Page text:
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The following discussion is found in the US Bankruptcy Report on Lehman Bros. Holdings dated March 22, 2010:
Lehman employed off-balance sheet devices, known within Lehman as “Repo 105” and “Repo 108” transactions, to temporarily remove securities inventory from its balance sheet, usually for a period of seven to ten days… in late 2007 and 2008. Repo 105 transactions were nearly identical to standard repurchase and resale (“repo”) transactions that Lehman (and other investment banks) used to secure short-term financing, with a critical difference: Lehman accounted for Repo 105 transactions as “sales” as opposed to financing transactions…By recharacterizing the Repo 105 transaction as a “sale” Lehman removed the inventory from its balance sheet.
Lehman regularly increased its us of Repo 105 transactions in the days prior to reporting periods to reduce its publicly reported net leverage and balance sheet. Lehman’s periodic reports did not disclose the cash borrowing from the Repo 105 transactions… Lehman used the cash from the Repo 105 transaction to pay down other liabilities, thereby reducing both the total liabilities and the total assets reported on its balance sheet and lowering its leverage ratios…A few days after the new quarter began, Lehman would borrow the necessary funds to repay the cash borrowings plus interest, repurchase the securities, and restore the assets to its balance sheet.
Lehman never publicly disclosed its use of Repo 105 transactions, its accounting treatment for these transactions, the considerable escalation of its total Repo 105 usage in late 2007 and into 2008, or the material impact these transactions had on the firm’s publicly reported net leverage ratio. According to former Global financial Controller Martin Kelly, a careful review of Lehman’s Form 10-K and 10-Q would not reveal Lehman’s use of Repo 105 transactions.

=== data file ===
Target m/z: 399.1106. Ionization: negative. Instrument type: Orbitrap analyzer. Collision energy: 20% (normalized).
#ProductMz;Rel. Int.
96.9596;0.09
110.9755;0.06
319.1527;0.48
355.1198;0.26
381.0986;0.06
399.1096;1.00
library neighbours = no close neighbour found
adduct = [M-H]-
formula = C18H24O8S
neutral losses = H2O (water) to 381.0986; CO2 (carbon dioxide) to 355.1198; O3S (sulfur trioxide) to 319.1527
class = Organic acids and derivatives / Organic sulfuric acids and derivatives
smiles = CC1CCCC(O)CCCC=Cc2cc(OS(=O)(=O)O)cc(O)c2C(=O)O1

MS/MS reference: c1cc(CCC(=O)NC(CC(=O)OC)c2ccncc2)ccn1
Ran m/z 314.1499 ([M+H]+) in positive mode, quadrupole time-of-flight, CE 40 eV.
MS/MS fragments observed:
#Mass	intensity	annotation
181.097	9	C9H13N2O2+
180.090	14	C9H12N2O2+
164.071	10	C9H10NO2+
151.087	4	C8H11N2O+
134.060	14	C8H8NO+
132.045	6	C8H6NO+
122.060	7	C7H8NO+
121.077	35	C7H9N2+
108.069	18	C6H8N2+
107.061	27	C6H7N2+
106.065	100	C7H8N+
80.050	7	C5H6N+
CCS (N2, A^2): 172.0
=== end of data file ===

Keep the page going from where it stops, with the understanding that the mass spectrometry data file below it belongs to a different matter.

Lehman filed to disclose its Repo 105 practice even though Kelly believed “that the only purpose or motive for the transactions was reduction in balance sheet:” felt that “there was no substance to the transactions:” and expressed concerns with Lehman’s Chief financial officers…advising them that the lack of economic substance to Repo 105 transactions meant “reputational risk” to Lehman if the firm’s use of the transactions became known to the public. In addition to its material omission, Lehman affirmatively misrepresented in its financial statements that the firm treated all repo transactions as financing transactions-ie not sales-for financial reporting purposes.
Starting in mid-2007, Lehman faced a crisis: market observers began demanding that investment banks reduce their leverage. The inability to reduce leverage could lead to a ratings downgrade, which would have had an immediate, tangible monetary impact on Lehman…In mid-to-late 2007, top Lehman executive from across the firm felt pressure to reduce the firm’s leverage for quarterly and annual reports…
By January 2008, Lehman CEO Fuld ordered a firm-wide deleveraging strategy, hoping to reduce the firm’s positions in commercial and residential real estate and leveraged loans in particular by half. IN the words of one internal Lehman presentation, “reducing leverage is necessary to remove refinancing risk and win back the confidence of the market, lenders, and investors.” Fuld recalled that Lehman had to improve its net leverage ratio by selling inventory… Selling inventory, however, proved difficult in late 2007 and into 2008 because, starting in mid-2007, many of Lehman’s inventory positions had grown increasingly “sticky” I.e. difficult to sell without incurring substantial losses… In light of these factors, Lehman relied at an increasing pace on Repo 105 transactions at each quarter-end in late 2007 and early 2008…
Notably, during Lehman’s 2008 earnings call in which it touted its leverage reduction, analysts frequently inquired about the means by which Lehman was reducing its leverage… CFO Callan told analysts that Lehman… was reducing its leverage through the sal of less liquid asset categories but said nothing about the firm’s use of Repo 105 transactions. Is it ethical to keep the types of liabilities discussed in this article off the balance sheet, or is this a type of financial statement fraud?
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